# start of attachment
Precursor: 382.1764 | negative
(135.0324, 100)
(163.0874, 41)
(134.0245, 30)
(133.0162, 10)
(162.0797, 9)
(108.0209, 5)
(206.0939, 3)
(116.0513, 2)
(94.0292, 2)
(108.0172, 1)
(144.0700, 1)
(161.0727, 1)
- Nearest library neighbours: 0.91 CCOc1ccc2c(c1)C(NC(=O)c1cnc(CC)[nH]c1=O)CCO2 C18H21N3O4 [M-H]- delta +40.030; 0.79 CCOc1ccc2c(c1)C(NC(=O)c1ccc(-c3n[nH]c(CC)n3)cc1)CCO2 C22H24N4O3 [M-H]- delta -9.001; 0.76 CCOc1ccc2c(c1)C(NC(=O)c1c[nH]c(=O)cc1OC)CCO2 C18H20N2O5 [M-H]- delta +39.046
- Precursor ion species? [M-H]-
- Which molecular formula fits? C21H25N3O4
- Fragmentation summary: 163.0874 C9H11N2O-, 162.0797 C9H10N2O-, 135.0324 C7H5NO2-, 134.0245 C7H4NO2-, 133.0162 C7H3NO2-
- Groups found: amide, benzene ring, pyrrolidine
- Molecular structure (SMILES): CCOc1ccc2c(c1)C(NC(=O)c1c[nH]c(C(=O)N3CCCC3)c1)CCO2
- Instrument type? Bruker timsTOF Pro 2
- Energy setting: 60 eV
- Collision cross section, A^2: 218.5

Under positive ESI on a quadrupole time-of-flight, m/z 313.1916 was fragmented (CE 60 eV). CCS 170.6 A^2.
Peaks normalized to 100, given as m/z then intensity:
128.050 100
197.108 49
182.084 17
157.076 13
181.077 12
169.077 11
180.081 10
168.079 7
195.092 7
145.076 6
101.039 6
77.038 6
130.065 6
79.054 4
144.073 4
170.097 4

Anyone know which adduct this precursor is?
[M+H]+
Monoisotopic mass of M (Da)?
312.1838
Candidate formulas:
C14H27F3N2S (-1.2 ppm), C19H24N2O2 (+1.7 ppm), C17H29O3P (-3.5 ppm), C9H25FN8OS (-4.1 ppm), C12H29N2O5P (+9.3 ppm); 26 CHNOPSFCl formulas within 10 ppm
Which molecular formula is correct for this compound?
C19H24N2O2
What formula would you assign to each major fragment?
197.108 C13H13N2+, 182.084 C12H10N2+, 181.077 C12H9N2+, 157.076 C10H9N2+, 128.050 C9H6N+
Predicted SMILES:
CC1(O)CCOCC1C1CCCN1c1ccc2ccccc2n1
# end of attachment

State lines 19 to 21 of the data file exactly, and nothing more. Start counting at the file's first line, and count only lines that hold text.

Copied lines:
- Molecular structure (SMILES): CCOc1ccc2c(c1)C(NC(=O)c1c[nH]c(C(=O)N3CCCC3)c1)CCO2
- Instrument type? Bruker timsTOF Pro 2
- Energy setting: 60 eV